Sinus Surgery Sucks

I’m aliiiiiiiiiiiiiive! 

Oh, hello there! Nice to see you all again. Nice to not be writhing with pain and nausea, too.

You may remember from my last post that I finally took the plunge and had the much needed sinus surgery I’ve been putting off for a decade.  It went both better and worse than I expected. For those that like details, the surgeon widened all my sinuses (both those next to my nose and up in my forehead area), straightened my deviated septum and took out part of my nasal turbinates (bony things that stick out into your nose a bit. Mine were bigger than they should be and creating a blockage).

In pre-op. I definitely wasn’t smiling like this afterward. 

The actual surgery went so much better than I anticipated. As I believe I stated before, I had a lot of anxiety about going under general anesthesia. PTSD will do that, as will knowing that you get horrendously nauseous from pretty much any drug that isn’t ibuprofen. The first nice surprise was that a nurse I had gone to nursing school with was working there and took care of me in pre-op. It was so helpful to see a kind face! Just knowing I was being recognized as a person – not just a patient or a diagnosis – was hugely reassuring.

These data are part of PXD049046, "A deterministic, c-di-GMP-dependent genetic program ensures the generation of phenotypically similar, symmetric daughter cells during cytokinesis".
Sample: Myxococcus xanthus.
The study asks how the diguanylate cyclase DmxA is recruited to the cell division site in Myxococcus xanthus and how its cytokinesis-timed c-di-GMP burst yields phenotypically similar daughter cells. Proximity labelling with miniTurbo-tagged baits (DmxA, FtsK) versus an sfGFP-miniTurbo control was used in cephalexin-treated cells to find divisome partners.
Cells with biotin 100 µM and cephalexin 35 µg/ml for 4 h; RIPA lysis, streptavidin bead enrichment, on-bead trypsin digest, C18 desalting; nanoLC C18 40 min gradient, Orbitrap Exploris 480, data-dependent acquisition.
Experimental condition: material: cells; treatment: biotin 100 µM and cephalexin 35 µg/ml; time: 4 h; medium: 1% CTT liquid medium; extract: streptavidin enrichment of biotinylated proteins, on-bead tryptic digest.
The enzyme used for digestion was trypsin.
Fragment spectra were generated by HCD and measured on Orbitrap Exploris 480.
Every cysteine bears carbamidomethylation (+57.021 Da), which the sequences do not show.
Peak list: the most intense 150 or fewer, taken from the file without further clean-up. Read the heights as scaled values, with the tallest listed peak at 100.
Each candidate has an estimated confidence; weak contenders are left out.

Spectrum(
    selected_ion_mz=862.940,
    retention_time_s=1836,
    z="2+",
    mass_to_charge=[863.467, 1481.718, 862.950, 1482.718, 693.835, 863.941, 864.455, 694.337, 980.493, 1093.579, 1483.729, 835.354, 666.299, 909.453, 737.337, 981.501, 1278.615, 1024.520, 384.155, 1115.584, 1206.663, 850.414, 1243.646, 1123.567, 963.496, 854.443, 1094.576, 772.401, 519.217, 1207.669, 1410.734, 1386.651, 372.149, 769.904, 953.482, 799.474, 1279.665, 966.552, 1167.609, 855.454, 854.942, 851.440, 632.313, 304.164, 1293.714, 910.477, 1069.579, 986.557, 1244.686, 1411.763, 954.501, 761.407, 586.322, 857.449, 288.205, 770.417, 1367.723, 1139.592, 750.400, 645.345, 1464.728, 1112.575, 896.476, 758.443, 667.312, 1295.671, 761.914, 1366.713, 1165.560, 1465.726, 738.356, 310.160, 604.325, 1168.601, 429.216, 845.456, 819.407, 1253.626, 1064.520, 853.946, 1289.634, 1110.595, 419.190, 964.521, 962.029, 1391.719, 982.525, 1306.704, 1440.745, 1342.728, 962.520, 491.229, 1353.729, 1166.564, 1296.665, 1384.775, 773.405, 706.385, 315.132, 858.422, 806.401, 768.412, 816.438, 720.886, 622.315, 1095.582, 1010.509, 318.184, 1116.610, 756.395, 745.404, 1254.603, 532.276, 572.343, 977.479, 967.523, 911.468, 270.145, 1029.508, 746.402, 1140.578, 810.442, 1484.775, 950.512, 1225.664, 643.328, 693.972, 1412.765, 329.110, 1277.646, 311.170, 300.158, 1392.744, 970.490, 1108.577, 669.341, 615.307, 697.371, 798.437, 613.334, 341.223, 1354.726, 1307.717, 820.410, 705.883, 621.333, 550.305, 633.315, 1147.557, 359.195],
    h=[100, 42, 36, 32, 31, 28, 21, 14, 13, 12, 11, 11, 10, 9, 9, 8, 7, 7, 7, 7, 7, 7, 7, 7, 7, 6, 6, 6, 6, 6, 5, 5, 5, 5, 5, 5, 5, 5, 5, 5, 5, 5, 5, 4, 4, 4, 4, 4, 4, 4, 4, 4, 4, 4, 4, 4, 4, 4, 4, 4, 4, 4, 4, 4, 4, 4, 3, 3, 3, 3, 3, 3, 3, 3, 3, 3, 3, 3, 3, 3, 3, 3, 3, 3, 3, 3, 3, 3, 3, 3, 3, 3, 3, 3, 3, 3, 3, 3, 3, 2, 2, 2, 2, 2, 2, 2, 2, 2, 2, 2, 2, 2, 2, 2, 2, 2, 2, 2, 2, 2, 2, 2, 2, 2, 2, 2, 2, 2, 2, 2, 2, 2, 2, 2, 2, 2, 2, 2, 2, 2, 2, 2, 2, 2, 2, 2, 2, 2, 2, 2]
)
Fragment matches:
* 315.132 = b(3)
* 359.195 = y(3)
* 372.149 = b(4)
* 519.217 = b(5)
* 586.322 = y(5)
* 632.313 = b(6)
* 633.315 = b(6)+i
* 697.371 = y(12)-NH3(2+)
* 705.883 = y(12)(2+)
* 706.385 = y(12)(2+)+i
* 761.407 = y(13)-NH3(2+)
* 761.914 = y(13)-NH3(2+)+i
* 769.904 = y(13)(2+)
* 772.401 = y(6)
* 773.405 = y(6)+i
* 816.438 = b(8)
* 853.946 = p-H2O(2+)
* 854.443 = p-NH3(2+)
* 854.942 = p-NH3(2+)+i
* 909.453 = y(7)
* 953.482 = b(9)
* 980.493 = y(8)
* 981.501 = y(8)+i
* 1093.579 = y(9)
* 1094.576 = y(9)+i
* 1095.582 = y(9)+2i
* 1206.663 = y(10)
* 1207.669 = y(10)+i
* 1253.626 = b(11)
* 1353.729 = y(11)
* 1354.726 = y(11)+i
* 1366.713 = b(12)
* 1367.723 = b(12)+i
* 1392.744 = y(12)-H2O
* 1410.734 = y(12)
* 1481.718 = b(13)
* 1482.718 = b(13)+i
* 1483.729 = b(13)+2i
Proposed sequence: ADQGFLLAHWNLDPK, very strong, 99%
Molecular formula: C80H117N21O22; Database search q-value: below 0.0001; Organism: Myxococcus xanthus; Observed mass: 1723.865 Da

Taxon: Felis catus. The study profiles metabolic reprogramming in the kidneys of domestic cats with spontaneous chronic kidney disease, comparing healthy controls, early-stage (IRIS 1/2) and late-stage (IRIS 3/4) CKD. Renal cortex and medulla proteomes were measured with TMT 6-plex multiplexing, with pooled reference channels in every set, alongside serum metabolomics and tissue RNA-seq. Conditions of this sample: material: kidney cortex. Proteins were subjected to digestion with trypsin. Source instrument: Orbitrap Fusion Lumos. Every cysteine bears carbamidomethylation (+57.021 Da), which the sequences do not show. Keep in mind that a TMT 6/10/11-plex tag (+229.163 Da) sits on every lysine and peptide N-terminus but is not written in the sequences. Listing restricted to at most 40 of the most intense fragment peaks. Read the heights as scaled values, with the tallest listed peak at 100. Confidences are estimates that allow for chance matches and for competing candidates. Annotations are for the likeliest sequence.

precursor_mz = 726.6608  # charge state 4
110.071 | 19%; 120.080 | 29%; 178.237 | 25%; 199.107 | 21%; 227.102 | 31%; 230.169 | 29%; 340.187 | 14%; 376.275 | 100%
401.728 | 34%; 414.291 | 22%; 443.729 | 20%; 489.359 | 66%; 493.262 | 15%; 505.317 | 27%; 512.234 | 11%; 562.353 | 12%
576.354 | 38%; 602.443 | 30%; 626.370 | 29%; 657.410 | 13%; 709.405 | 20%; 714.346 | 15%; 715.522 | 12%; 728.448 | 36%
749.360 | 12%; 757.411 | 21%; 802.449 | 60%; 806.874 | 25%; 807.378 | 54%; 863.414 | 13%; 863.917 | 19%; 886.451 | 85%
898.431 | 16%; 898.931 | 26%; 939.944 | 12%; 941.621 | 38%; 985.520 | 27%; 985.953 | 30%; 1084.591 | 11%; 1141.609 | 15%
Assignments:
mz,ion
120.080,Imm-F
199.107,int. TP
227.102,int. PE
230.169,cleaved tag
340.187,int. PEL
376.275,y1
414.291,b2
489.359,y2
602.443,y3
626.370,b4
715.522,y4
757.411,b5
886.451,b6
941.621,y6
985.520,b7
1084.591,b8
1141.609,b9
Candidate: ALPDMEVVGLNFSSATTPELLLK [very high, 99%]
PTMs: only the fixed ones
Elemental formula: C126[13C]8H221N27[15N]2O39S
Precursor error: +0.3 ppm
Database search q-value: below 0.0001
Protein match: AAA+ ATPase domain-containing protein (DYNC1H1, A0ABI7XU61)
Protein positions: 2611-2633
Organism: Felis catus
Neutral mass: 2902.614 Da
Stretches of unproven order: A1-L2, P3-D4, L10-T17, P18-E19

The anesthesiologist spoke to me before the surgery and was incredibly kind and respectful. I told illustrated for him (in vivid detail) how I would be puking up my toenails for twelve hours if they gave me anything other than the Propofol to put me to sleep and tiny bits of Fentanyl if needed for pain. He took me at my word and followed my requests. He also pre-medicated me for nausea with a scopalamine patch behind my ear. When I woke up after the surgery (it took me quite awhile to wake up, even with just those two medicines) the first lucid thought I had was, “I’m not nauseous!”

The post-op nurses gave me small doses of Fentanyl for my immediate post-op pain and that worked wonderfully. Still no nausea. I was still very sleepy, though, and having a very hard time staying awake. After an hour or two of that, the nurse gave me an oxycodone pill for pain, which I was not lucid enough yet to decline. That’s where things started to go downhill. It was a rapid-release pill and very quickly after taking it the world starting spinning and I became nauseous. They had to give me Zofran and Phenergan, and it still didn’t fully take away the feeling that I was going to puke at any moment. Any time I moved, the urge to hurl was very strong. So, of course, this was the time they wanted me to get up and walk to the bathroom, get dressed and then push me in a wheelchair to the car. All while I was also still quite sleepy. The good news is that I never did throw up, so I still count the surgery and post-op experience as a win.